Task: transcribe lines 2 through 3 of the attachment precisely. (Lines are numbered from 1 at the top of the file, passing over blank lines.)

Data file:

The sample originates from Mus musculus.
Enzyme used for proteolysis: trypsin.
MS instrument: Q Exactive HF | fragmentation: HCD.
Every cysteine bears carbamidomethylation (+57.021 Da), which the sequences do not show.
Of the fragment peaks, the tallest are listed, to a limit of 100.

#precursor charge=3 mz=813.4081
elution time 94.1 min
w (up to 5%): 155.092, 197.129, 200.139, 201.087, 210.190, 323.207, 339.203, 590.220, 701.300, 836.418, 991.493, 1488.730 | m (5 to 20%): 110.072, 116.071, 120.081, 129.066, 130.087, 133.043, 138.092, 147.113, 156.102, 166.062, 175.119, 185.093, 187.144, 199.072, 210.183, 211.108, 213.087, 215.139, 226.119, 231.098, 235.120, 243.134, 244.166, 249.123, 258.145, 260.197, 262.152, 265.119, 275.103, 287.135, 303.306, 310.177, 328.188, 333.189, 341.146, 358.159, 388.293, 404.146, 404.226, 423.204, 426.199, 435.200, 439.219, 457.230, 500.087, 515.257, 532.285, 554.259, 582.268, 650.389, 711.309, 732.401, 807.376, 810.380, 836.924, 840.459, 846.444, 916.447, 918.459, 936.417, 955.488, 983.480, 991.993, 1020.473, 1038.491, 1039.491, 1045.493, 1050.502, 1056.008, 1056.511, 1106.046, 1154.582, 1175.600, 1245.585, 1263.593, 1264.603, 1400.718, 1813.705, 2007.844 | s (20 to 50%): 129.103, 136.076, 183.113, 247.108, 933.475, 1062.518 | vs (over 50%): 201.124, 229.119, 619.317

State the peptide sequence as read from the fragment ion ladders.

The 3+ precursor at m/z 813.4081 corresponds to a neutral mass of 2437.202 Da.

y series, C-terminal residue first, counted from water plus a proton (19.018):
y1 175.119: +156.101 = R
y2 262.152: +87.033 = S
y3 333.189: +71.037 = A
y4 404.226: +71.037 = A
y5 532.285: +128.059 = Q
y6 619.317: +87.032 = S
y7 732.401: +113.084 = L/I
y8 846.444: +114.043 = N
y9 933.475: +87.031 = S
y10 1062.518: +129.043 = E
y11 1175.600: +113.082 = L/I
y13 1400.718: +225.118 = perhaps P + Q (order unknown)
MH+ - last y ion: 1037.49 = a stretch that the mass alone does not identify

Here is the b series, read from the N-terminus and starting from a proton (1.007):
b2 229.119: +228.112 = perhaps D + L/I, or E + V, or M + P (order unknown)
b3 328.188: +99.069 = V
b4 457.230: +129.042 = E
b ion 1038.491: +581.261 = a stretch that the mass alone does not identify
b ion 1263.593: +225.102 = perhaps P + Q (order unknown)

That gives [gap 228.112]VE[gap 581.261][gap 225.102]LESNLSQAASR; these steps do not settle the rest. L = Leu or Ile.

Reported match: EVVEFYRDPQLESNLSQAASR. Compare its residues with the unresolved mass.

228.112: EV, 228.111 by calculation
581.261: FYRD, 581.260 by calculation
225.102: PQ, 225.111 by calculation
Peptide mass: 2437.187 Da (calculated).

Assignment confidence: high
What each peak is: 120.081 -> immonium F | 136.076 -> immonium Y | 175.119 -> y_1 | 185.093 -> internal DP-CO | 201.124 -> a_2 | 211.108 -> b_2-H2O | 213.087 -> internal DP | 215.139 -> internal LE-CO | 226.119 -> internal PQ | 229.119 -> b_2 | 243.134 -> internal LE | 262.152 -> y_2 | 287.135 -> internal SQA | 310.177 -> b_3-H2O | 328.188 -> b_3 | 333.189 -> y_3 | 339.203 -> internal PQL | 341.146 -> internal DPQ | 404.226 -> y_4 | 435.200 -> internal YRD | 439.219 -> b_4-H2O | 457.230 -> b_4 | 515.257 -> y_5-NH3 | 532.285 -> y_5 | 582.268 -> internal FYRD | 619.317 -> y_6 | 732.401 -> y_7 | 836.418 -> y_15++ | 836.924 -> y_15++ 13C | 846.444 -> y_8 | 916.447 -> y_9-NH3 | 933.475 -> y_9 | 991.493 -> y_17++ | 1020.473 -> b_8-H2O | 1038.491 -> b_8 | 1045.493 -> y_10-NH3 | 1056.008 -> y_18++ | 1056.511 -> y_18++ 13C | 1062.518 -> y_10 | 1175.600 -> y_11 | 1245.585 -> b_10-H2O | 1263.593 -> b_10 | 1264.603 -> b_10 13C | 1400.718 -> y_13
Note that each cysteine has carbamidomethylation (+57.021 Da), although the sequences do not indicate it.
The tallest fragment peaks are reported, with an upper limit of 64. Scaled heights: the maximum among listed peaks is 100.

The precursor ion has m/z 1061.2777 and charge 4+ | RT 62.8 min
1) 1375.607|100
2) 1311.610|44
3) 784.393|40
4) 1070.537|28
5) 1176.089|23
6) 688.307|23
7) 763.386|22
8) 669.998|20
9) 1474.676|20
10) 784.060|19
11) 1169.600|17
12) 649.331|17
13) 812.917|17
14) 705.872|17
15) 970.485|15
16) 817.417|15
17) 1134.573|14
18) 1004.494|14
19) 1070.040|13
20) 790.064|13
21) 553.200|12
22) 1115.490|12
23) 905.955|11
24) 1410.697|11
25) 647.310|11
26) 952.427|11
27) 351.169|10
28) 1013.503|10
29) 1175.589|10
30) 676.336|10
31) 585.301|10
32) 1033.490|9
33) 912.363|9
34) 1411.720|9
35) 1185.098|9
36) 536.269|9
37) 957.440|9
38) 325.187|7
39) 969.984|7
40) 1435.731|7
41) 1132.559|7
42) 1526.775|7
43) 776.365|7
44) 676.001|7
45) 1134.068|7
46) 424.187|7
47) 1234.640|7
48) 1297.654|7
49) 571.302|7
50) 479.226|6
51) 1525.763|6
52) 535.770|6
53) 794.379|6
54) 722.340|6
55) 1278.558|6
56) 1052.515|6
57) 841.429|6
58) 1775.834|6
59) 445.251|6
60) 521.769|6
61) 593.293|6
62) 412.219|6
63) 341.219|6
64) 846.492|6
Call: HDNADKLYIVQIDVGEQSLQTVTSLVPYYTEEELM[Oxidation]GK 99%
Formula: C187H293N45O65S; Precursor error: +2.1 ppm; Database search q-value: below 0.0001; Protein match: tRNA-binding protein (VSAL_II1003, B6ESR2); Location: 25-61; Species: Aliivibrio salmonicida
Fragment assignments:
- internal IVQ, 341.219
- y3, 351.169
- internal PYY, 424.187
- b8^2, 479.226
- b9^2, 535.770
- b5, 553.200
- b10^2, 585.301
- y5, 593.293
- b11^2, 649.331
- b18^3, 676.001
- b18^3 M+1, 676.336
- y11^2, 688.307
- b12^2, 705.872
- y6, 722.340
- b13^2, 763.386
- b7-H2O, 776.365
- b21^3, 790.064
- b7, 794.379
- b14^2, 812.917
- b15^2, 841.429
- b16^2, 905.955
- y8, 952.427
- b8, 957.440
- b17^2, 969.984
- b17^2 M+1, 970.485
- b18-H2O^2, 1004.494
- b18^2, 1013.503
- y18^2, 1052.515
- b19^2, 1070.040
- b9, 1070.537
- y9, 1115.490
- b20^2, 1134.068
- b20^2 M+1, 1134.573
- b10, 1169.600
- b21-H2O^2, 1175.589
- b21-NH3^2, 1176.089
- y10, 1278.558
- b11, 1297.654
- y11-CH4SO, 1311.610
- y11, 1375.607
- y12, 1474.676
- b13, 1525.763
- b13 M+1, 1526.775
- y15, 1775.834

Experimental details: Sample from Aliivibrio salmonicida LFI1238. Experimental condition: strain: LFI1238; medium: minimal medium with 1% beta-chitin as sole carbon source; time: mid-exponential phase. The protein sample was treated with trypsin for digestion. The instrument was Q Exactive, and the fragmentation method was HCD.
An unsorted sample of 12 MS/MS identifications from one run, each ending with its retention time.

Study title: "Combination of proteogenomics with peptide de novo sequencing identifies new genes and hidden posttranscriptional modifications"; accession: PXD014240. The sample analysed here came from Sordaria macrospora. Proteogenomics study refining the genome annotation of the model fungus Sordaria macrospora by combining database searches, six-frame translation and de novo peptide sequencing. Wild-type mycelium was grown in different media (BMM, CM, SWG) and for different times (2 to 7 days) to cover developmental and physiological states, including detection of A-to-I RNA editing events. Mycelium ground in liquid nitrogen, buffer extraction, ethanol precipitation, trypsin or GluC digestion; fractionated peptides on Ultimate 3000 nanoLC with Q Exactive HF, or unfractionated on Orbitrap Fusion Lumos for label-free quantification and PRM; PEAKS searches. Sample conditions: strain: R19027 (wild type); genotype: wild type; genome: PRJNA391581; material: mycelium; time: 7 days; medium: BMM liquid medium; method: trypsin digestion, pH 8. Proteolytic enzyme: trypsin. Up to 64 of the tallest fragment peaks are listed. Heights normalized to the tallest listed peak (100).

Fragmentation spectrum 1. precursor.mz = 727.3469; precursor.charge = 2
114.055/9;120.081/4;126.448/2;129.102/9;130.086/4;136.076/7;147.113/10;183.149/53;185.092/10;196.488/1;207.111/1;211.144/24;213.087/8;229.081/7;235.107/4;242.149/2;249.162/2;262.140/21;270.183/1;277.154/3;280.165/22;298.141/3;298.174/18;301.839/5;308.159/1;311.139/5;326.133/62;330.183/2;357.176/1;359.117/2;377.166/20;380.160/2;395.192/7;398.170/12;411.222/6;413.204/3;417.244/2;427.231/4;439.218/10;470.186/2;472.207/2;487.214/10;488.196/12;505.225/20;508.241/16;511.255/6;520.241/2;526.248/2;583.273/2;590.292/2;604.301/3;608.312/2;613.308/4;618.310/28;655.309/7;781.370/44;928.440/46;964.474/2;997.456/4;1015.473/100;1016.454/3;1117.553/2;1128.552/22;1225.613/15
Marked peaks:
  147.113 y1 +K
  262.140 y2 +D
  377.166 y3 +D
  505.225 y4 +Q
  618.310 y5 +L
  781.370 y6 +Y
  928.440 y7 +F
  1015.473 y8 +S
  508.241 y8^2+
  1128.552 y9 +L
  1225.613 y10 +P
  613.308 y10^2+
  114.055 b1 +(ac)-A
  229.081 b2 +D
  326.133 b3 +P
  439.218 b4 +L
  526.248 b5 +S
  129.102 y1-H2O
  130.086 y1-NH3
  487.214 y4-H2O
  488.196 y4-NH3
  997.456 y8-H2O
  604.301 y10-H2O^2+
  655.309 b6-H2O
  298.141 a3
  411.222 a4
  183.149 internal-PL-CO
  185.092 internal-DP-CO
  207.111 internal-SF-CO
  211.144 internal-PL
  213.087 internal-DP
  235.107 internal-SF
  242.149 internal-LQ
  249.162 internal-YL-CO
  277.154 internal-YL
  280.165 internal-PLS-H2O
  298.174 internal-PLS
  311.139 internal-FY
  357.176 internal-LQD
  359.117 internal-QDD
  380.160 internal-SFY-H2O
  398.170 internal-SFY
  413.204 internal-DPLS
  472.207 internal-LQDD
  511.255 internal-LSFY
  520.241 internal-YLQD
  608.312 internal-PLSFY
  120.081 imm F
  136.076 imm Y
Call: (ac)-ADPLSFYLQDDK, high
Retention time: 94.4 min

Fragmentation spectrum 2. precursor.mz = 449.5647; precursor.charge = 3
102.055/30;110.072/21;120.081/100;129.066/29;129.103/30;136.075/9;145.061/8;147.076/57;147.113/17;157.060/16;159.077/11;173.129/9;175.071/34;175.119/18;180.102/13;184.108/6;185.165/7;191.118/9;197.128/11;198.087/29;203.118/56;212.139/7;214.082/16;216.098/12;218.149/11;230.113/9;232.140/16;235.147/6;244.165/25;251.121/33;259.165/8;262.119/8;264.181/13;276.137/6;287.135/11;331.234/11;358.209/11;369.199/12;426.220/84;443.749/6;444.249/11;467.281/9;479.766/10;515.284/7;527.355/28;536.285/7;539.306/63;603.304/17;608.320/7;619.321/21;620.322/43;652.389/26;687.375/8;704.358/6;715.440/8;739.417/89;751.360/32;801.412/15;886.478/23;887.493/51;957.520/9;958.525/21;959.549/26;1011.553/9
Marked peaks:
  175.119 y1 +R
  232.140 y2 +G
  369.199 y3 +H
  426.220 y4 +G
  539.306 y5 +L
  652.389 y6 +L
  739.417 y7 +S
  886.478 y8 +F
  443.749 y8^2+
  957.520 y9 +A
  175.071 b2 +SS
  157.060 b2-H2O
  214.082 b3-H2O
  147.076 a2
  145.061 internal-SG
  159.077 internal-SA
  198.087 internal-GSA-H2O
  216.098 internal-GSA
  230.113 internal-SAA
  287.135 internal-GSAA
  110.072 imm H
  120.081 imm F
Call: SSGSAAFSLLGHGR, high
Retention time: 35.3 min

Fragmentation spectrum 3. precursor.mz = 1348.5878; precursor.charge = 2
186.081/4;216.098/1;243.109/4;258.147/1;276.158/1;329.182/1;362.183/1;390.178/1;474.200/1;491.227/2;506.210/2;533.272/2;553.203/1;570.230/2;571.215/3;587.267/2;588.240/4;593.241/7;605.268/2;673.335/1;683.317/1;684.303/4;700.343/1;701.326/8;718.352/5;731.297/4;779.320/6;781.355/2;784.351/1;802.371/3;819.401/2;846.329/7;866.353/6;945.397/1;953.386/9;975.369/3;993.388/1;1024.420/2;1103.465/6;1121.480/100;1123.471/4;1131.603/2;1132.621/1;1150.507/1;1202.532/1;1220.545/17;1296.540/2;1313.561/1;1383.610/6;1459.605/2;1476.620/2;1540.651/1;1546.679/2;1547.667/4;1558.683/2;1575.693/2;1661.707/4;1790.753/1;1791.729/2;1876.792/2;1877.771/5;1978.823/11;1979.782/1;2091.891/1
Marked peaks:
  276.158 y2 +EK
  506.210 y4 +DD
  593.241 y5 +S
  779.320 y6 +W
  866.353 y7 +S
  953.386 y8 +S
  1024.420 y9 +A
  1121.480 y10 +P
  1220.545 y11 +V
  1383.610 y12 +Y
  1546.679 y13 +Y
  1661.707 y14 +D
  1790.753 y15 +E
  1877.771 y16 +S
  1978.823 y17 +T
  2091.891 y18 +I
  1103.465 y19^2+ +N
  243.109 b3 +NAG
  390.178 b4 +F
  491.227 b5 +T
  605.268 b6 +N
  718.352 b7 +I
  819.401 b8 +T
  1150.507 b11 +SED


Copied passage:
Enzyme used for proteolysis: trypsin.
MS instrument: Q Exactive HF | fragmentation: HCD.